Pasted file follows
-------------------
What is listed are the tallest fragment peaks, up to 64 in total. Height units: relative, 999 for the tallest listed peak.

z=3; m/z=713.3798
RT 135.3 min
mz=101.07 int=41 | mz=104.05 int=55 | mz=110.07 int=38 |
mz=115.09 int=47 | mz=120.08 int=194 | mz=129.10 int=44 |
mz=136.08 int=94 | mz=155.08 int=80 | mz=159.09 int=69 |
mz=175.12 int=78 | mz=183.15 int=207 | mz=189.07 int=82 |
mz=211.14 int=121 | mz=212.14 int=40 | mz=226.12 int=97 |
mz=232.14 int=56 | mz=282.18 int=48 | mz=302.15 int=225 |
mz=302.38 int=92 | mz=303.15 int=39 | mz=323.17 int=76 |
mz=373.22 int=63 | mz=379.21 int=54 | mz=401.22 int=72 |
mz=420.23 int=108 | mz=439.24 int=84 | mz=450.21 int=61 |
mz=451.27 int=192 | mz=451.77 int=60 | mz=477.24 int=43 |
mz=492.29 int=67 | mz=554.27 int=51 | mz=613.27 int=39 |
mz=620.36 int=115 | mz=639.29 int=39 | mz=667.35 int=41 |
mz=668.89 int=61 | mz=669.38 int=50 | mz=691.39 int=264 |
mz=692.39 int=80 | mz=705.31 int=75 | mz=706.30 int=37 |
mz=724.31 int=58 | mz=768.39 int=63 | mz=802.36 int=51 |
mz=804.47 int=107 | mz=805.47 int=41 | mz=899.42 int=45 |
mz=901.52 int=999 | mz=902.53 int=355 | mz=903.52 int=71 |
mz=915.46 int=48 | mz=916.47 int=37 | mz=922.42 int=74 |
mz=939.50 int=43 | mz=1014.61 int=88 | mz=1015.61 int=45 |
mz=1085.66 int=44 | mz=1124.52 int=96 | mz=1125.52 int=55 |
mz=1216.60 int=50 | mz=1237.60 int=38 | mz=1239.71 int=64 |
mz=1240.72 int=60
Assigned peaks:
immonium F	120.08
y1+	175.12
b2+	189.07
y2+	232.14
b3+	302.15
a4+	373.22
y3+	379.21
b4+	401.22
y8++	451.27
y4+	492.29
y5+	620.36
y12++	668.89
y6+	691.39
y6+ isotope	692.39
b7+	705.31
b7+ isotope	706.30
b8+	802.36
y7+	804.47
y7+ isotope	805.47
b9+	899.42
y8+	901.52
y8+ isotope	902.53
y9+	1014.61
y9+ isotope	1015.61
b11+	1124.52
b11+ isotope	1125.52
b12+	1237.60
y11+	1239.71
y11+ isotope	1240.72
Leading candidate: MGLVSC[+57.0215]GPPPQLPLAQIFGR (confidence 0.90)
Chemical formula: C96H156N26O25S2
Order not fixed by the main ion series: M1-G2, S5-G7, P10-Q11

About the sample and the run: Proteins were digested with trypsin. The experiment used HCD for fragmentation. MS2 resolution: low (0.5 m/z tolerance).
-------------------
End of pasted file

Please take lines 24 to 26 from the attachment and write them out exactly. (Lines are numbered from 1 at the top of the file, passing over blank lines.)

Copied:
mz=1216.60 int=50 | mz=1237.60 int=38 | mz=1239.71 int=64 |
mz=1240.72 int=60
Assigned peaks: